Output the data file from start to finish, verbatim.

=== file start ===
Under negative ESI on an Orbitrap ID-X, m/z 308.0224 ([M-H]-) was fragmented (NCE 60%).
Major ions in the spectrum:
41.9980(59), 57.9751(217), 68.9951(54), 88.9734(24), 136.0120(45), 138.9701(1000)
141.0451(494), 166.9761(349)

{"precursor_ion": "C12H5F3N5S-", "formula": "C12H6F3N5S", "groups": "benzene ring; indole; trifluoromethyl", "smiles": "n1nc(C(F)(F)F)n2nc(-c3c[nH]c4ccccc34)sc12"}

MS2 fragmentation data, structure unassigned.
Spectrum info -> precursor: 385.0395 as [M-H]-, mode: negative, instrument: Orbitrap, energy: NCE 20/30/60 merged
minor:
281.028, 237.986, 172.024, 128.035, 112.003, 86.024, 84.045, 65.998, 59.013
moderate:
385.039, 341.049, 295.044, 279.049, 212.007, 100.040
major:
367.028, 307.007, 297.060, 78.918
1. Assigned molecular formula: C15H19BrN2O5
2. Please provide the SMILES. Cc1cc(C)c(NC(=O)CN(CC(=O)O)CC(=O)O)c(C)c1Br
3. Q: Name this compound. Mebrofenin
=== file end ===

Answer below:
Under negative ESI on an Orbitrap ID-X, m/z 308.0224 ([M-H]-) was fragmented (NCE 60%).
Major ions in the spectrum:
41.9980(59), 57.9751(217), 68.9951(54), 88.9734(24), 136.0120(45), 138.9701(1000)
141.0451(494), 166.9761(349)

{"precursor_ion": "C12H5F3N5S-", "formula": "C12H6F3N5S", "groups": "benzene ring; indole; trifluoromethyl", "smiles": "n1nc(C(F)(F)F)n2nc(-c3c[nH]c4ccccc34)sc12"}

MS2 fragmentation data, structure unassigned.
Spectrum info -> precursor: 385.0395 as [M-H]-, mode: negative, instrument: Orbitrap, energy: NCE 20/30/60 merged
minor:
281.028, 237.986, 172.024, 128.035, 112.003, 86.024, 84.045, 65.998, 59.013
moderate:
385.039, 341.049, 295.044, 279.049, 212.007, 100.040
major:
367.028, 307.007, 297.060, 78.918
1. Assigned molecular formula: C15H19BrN2O5
2. Please provide the SMILES. Cc1cc(C)c(NC(=O)CN(CC(=O)O)CC(=O)O)c(C)c1Br
3. Q: Name this compound. Mebrofenin